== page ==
Psych 320 Computer Applications in
David Van Nuys, Ph. D.
Assignment #11: APA-Style Hypothesis Section
The APA style manual is not as rigid as it was when I was a graduate student. At that time, every paper had to have sections titled Literature Review, Hypothesis, Method, Results, Discussion, and so on. Today, the same ground gets covered but the APA appears to be more flexible about section titles than days of old.
Nevertheless, for the sake of your clarity, I'd like you to write a Hypothesis section (so labeled) in which you state what the hypothesis is that you will be testing in your web survey. A paragraph or two stating the rationale behind the hypothesis and then the hypothesis, itself, will be sufficient.
Once again, please see the student example I have posted for you on the Web, as well as the example papers on file at the circulation desk in the library.
What is A Hypothesis?
Basically, a hypothesis is a prediction. It is an educated guess as to how a scientific experiment will turn out. It is an educated guess because it is based on previous research, training, observation, and a review of the relevant research literature.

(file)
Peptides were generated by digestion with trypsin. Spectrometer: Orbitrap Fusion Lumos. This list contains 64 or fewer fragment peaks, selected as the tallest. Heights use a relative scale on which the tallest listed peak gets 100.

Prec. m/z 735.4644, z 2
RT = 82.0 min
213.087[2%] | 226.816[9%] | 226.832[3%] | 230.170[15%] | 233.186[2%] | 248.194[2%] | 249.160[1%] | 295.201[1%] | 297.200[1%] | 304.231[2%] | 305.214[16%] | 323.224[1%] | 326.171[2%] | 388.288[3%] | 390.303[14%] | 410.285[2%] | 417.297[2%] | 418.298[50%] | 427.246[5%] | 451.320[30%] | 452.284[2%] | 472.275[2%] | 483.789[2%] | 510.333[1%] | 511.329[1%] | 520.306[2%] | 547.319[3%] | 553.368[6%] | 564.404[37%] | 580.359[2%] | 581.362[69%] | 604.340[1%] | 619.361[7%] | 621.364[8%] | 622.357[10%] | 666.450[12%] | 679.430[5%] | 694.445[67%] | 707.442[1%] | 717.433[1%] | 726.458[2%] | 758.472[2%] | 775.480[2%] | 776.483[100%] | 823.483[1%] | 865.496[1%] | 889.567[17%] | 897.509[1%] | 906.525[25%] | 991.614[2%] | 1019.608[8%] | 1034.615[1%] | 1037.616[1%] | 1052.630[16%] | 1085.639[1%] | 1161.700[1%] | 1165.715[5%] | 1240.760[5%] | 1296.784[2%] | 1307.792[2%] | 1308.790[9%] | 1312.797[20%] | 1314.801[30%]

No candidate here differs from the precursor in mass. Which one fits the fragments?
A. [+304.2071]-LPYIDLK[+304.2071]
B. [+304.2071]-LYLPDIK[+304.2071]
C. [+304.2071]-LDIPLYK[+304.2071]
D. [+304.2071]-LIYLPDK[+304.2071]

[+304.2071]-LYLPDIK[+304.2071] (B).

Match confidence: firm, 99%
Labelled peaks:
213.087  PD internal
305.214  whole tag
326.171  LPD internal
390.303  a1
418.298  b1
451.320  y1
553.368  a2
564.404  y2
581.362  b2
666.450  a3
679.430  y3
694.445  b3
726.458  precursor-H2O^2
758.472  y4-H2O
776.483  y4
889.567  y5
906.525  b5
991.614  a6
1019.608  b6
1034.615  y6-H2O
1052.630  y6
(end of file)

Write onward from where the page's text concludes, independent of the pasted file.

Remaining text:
For the purposes of this class, you will be doing a simple correlational study. Therefore, your hypothesis will consist of a prediction about how two variables will vary in relation to one another. You may predict that when Variable 1 is high, Variable 2 will also tend to be high, and when Variable 1 is low, Variable 2 will also tend to be low. This relationship would be called a "positive correlation." Or you may predict that when Variable 1 is high, Variable 2 will tend to be low, and vice versa. This is called a "negative correlation" or "inverse correlation."
Here are some examples of simple hypotheses and how they might be worded in your report:
"It is predicted that the salary level of adults will be positively correlated with a measure of overall happiness."
"It is hypothesized that a rating of how satisfied people are with their current salary will be positively correlated with a measure of their overall happiness."
"it is predicted scores on a scale rating the level of childhood trauma will be inversely correlated with scores on a scale of overall adult happiness."
"It is hypothesized that ratings on an optimism scale will be positively correlated with self-ratings of job satisfaction."
Adding Some Meat
The sample hypotheses above are pretty bare bones. Your Hypothesis section will need a bit more meat inasmuch as we don't want it to consist of a single sentence. Therefore, you should lead into your hypothesis with a paragraph or two that provide the rationale for the hypothesis. What is it in the literature and in your own observations that leads to this hypothesis?
Notice that all the examples above are based on rating scales. The reason for this is that you will be asking at least two rating-scale sorts of questions in your survey which you will later test for statistical correlation.